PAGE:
Pictures of Graf Zeppelin over Chicago that left the onlookers in complete awe, 1929


These vintage photographs show the airship Graf Zeppelin LZ 127 on the American leg of its voyage around the world, taking off over Chicago in August 1929. The crew lowered the plane over the city and the crowd was mesmerized by the sight.

The Chicago Daily Tribune in its August 30, 1929 edition described the event as follows: Millions of Chicagoans take to the streets as the Graf Zeppelin soars over the city to the accompaniment of the loudest roar of welcome that once went up to the sky From the metropolis of this middle continent.

The great airship was first seen in the loop at around 5:20 a.m., and it floated over the downtown area for about 18 minutes, before disappearing into the hazy eastern sky within three minutes of leaving the lakeshore.

All the buildings in the loop as well as the streets were crowded with spectators, some of whom came from towns and cities a hundred miles away. Although there was a threat of rain for much of the afternoon, the clouds parted as soon as the Zeppelin appeared.

As the large ship climbed majestically across the loop, circled the Tribune Tower, headed south toward Soldier's Field and then north again across Lincoln Park and the lake, the clouds opened and the sky cleared for a while .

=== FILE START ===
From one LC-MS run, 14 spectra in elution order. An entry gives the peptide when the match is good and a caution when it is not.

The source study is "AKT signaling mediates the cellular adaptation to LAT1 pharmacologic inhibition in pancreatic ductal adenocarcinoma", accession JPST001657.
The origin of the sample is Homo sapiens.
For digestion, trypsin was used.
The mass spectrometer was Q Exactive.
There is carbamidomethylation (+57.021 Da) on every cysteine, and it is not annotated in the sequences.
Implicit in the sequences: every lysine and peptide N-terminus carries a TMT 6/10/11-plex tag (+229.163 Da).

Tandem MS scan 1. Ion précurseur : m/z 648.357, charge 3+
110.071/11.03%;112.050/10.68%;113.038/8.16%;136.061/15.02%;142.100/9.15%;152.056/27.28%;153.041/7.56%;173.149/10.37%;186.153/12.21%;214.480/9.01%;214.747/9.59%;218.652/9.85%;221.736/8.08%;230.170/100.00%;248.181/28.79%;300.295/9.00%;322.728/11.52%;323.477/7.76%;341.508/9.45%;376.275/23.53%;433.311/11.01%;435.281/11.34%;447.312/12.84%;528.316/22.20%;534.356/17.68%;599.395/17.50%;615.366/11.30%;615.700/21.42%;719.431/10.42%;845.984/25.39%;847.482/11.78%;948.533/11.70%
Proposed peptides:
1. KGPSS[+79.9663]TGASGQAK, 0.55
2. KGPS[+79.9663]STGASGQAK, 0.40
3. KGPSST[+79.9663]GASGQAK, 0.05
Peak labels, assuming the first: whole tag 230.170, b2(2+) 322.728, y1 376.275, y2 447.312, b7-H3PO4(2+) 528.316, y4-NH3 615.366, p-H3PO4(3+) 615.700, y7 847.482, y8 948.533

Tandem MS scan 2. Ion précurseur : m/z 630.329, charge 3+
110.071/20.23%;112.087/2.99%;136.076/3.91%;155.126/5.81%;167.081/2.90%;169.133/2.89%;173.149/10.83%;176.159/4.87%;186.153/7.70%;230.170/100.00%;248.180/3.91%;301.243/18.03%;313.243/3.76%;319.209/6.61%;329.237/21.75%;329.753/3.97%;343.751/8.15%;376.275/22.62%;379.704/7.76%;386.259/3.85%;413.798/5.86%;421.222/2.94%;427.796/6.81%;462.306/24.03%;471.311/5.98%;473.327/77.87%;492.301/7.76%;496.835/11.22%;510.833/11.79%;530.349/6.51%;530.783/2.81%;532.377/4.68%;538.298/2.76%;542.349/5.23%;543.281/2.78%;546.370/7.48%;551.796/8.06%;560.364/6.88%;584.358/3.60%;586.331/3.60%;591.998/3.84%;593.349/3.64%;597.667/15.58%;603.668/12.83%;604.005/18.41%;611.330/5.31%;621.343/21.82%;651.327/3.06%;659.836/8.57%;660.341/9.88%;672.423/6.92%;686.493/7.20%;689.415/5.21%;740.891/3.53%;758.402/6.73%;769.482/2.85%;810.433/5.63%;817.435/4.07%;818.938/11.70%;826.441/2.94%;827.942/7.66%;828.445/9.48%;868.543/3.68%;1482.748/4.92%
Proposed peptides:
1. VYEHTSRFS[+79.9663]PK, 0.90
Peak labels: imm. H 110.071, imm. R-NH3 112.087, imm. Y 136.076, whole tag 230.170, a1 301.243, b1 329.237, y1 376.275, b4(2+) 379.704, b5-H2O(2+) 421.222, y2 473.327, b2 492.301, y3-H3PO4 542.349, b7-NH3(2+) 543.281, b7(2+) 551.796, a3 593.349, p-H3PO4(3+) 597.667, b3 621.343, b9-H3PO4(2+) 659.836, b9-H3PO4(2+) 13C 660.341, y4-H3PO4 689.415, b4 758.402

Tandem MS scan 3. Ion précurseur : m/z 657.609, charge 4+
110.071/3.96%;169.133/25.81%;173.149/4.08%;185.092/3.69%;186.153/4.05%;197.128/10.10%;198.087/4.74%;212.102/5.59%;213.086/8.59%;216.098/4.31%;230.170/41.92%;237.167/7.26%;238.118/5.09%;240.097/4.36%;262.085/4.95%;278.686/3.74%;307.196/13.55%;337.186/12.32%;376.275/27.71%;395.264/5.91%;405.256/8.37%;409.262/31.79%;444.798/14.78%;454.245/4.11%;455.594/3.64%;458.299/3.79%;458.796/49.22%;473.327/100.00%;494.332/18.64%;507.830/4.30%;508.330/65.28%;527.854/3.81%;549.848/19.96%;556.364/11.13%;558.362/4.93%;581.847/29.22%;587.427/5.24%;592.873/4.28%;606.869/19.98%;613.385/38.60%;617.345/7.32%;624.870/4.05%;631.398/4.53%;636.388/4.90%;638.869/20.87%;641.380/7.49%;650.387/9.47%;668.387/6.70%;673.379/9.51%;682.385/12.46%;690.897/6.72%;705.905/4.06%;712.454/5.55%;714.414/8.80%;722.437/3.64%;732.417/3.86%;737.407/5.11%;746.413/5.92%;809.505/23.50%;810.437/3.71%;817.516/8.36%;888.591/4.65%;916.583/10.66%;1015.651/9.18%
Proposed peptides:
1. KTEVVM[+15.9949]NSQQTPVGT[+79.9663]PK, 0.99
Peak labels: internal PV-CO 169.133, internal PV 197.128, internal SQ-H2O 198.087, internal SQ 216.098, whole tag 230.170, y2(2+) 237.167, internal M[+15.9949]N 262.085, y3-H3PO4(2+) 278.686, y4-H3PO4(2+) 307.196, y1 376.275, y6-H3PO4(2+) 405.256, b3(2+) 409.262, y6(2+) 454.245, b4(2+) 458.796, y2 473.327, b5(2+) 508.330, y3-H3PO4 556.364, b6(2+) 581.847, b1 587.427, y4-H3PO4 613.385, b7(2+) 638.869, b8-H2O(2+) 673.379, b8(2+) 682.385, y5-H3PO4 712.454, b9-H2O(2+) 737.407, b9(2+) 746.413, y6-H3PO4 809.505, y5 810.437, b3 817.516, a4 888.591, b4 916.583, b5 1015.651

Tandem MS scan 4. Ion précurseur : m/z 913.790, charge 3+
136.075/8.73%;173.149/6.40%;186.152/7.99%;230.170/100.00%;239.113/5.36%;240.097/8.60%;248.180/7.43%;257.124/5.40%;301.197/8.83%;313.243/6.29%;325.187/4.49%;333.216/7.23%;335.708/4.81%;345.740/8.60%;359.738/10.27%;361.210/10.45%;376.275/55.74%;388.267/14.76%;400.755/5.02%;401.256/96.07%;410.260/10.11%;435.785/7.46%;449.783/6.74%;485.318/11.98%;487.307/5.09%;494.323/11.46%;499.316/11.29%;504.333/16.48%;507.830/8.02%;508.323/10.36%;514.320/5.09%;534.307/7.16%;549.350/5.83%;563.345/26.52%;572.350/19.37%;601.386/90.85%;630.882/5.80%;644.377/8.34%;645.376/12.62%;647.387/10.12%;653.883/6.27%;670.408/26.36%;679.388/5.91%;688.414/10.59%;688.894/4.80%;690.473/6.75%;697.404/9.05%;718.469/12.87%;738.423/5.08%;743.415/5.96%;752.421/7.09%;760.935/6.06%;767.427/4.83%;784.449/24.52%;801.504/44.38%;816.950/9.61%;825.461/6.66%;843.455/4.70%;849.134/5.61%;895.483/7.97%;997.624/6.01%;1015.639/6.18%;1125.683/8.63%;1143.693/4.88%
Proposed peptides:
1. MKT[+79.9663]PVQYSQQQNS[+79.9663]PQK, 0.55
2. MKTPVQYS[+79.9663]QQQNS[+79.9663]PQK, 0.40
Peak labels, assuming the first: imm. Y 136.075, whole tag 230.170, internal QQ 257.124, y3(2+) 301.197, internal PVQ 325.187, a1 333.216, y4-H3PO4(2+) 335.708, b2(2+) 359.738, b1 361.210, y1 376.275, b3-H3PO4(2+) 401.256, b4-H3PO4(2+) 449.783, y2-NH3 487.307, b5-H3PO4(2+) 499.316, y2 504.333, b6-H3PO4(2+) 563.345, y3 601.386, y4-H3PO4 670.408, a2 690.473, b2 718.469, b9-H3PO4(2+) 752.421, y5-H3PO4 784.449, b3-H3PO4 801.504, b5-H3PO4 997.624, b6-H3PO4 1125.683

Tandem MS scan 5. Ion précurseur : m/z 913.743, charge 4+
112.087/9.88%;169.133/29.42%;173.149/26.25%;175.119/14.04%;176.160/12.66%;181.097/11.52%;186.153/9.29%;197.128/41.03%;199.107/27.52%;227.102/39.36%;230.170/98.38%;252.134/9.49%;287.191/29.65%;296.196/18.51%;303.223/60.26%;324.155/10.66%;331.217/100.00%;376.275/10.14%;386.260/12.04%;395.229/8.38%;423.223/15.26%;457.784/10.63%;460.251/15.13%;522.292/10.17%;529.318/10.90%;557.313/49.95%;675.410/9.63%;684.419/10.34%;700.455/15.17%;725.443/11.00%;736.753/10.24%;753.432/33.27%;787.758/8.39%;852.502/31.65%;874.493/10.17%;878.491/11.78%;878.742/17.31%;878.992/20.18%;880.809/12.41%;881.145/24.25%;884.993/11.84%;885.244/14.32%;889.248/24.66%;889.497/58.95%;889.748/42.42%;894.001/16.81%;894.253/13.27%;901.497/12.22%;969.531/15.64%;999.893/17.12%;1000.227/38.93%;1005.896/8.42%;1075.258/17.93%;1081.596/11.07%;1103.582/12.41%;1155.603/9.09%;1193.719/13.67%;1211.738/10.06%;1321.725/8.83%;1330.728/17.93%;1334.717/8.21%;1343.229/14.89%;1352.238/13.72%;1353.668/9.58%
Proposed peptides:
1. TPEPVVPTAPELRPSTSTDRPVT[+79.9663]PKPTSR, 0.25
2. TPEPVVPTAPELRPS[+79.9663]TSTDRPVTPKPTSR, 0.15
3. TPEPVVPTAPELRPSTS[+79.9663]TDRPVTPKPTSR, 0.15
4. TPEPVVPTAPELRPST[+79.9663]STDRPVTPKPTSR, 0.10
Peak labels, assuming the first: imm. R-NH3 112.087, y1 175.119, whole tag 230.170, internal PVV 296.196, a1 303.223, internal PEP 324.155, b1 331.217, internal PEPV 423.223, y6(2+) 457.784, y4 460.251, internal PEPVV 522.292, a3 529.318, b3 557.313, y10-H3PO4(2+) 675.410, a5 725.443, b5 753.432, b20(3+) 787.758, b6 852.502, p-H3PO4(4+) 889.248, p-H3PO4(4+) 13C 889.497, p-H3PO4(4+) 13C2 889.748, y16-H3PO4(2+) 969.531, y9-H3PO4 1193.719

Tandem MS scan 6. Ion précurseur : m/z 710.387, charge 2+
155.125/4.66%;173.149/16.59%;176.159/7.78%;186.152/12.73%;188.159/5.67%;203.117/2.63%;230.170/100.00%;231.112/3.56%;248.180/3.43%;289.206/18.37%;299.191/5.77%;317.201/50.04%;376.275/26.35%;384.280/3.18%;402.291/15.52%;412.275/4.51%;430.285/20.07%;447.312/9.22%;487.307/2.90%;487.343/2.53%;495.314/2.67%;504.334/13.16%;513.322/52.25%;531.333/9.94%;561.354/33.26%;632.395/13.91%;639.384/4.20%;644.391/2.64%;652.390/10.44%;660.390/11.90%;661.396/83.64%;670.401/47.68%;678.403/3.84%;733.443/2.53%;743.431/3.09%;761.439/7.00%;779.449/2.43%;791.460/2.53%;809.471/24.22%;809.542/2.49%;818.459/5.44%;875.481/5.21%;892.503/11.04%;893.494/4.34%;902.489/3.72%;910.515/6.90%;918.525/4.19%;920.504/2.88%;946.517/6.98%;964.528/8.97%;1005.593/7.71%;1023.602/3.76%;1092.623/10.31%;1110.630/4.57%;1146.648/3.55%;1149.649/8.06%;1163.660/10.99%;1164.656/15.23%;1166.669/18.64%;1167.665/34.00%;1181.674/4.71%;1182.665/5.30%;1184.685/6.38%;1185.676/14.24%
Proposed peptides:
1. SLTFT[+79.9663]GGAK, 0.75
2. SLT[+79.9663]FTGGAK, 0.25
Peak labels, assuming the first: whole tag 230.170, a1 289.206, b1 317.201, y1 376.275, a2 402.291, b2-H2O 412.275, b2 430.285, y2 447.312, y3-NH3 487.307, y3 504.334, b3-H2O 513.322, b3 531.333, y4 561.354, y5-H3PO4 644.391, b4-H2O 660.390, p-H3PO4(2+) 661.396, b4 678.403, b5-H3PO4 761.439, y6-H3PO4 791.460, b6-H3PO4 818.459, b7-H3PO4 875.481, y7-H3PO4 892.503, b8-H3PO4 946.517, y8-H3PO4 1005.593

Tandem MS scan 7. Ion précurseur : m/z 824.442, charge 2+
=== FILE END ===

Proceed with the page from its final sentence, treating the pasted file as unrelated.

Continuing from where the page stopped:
When people caught their first glimpse of the zeppelin, automobile horns began to wag from the shouts of onlookers as railroad locomotives joined the roar with their steam whistles. Tug boats and large ships also played their horns on the lake and river.

Zeppelin built a giant "figure-eight" over the city, swinging north and circling the Tribune Tower before turning south to pass over Soldier Field where thousands of people cheered in the arena.

Graf Zeppelin's most famous flight was a worldwide journey covering 21,2500 miles in five legs from Lakehurst to Friedrichshafen, Friedrichshafen to Tokyo, Tokyo to Los Angeles, Los Angeles to Lakehurst and then from Lakehurst to Friedrichshafen.

It was the first worldwide passenger-carrying flight and received widespread coverage in the world's press. The flight was partly sponsored by American newspaper publisher William Randolph Hearst, who paid about half the cost of the flight in exchange for exclusive media rights in the United States and Britain.

The Graf Zeppelin made 590 flights totaling approximately 1.7 million kilometers (over 1 million miles). It was manned by a crew of 36, and could carry 24 passengers.

When it was built it was the longest and largest airship in the world. It created the world's first waterway by airship, and the first nonstop crossing of the Pacific Ocean by air; Its range was extended by the use of Blau gas as fuel.

After several long flights between 1928 and 1932, including one to the Arctic, Graf Zeppelin provided a commercial passenger and mail service between Germany and Brazil for five years.

When the Nazi Party came to power, they used it as a propaganda tool. It was withdrawn from service after the Hindenburg disaster in 1937, and was phased out for military aircraft production in 1940.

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